Welcome to ‘TEMPLAR: Journal for the Saint” – The online magazine devoted to the nearly 100-year-old phenomenon of books, serial cartoons, radio drama, black and white films, a 60’s International hit TV show starring Roger Moore, a “Return” with Ian Ogilvy, and several newer feature film attempts. “The Saint will be back” is most assuredly always true.
AND THEN THERE ARE THE TOYS ARE TRADING CARDS AND IOH SO MANY BOOKS TO COLLECT!
We have some excellent fan sites, some aficionados (Templar scholars), and the best “newsy” website (saint.org) already is alive and well. But up until now, no journal or online magazine devoted to the infamous Simon Templar – until now. And we invite your participation with articles, ideas, fun videos – you name it – we want participation! You can always write to me (Mac) at email@example.com).
What sets a “Journal” apart? It is the longer-view articles, historical recountings, “what if” pieces, and more in-depth considerations of a subject – in this case, Leslie Charteris and his singular genius in the creation of Simon Templar as an enduring and utterly unique character in the history of literature.
As Jack Haley notes in his introduction to the book The Saint on the Spanish Main, Simon Templar came way before James Bond yet embodied so many of the same characteristics. He would later inspire other well-known British characters or their derivatives:
“He set a gold standard against which future British heroes were measured, and his affectations can be found in characters from The Avengers’ John Steed to Patrick McGoohan’s The Prisoner to Pierce Brosnan’s Remington Stele. Even Edward Woodward’s The Equalizer was essentially a modern reinterpretation of the Saint, set in New York with American characters.”
Many of those chosen to write the compelling introductions to the latest reprints of The Saint books are themselves novelists who credit Charteris and The Saint as what initially ignited their careers.
Then there are the rest of us who just grew up looking for a role model in turbulent and confusing times. Bond was tempting – but Simon Tenplar (whichever one of the two you chose – the “Book” version or the “TV and Film” version) was clearly a more compelling archetype.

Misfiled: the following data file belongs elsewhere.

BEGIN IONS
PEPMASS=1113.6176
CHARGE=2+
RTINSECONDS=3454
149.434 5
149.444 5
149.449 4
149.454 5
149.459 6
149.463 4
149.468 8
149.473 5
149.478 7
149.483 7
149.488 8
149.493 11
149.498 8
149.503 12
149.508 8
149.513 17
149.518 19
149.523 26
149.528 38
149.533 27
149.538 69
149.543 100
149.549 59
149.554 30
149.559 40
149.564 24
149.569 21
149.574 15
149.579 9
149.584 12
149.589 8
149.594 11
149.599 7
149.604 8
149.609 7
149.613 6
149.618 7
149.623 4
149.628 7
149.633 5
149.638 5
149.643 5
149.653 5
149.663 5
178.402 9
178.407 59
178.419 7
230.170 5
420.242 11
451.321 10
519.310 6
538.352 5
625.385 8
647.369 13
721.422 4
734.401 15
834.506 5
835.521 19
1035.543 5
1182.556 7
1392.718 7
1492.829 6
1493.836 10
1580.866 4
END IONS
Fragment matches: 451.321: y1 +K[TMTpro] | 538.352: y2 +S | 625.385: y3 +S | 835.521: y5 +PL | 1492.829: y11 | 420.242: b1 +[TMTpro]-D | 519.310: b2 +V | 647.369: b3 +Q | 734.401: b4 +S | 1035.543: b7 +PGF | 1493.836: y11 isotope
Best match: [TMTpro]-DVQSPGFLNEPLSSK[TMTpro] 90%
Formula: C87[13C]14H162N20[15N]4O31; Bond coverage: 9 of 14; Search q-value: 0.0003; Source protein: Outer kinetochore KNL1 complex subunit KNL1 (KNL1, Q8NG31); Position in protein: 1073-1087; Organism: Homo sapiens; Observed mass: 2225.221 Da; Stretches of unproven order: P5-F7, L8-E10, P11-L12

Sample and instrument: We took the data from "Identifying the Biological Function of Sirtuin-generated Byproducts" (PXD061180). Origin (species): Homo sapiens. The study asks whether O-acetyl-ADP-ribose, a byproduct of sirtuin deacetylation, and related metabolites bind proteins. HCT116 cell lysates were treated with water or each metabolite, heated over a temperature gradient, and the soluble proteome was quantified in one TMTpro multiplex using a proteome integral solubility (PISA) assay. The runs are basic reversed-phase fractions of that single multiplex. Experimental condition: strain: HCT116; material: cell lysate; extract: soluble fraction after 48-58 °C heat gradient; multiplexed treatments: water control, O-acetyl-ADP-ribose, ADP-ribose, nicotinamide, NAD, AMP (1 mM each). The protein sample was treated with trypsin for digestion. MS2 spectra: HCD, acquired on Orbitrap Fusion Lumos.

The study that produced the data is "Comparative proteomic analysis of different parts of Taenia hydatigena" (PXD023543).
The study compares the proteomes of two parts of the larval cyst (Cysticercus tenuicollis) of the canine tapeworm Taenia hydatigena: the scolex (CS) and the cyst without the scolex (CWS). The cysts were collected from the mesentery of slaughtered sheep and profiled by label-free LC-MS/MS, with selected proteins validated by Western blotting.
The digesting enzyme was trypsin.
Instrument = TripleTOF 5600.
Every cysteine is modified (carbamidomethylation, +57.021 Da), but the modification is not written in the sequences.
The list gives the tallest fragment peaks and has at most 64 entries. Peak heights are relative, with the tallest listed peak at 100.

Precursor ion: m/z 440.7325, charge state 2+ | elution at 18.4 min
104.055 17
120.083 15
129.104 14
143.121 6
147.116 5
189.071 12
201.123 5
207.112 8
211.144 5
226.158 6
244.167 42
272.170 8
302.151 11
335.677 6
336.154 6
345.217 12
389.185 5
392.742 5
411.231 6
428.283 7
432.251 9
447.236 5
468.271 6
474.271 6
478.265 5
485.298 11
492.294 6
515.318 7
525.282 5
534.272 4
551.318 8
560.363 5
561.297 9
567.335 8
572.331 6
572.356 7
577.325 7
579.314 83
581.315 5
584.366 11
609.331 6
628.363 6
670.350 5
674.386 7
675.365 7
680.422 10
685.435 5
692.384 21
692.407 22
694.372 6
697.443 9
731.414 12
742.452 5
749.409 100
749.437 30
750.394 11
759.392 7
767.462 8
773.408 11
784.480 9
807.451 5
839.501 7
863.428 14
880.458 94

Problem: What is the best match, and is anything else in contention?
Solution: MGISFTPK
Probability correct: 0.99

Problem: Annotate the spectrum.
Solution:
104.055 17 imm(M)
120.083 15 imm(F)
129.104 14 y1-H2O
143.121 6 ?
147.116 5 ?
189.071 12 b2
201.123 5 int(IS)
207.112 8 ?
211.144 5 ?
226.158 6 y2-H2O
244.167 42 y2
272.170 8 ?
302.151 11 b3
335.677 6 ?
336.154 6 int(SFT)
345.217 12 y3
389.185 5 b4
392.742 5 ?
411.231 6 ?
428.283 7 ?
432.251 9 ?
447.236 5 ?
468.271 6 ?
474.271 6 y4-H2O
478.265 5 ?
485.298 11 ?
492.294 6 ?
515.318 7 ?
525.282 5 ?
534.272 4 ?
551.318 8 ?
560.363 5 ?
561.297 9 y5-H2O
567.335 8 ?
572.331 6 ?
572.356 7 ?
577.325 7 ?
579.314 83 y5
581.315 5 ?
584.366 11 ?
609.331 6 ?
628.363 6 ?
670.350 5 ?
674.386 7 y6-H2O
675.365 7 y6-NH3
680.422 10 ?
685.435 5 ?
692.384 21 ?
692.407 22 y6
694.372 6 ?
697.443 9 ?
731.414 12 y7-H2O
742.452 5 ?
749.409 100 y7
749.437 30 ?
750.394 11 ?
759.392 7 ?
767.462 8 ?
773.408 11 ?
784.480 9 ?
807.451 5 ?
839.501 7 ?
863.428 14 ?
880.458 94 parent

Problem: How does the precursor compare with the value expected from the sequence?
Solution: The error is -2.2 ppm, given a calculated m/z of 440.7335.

I will write in greater detail on that theme (Bond vs. Templar) at a later date for that is what a Journal is for – but I’ll give you a clue: Templar can take a worldwide view that is critical of England (and just about every form of government that is not just) whereas Bond is just a hired gun who will do anything – moral or immoral – for England.
Well so did Edward the Longshanks.
I need more writers and artists who will give self-less-ly or this will become the one-dimensional rant of the One Guy. I am already working on recruiting some heavy hitters.
And YES, it is okay to occasionally stray into other related ITC territory or literature that is related! Example: We all know that the 60s series with Roger Moore made Simon Templar a household name – but other series came up around it like The Prisoner, The Champions, Secret Agent, Danger Man, The Avengers, and others. Few have lost their appeal.
But let’s not forget that the Simon Templar of Leslie Charteris’ novels and short stories has yet to be portrayed on TV or in films! If Bond had gone to TV it would have died there after a short run, Connery or no Connery (and I am a huge fan).
We have yet to have a studio have the guts to make a film or TV series true to the books and it is unlikely that Paramount will be wise enough to do so in the upcoming reboot with Chris Pine.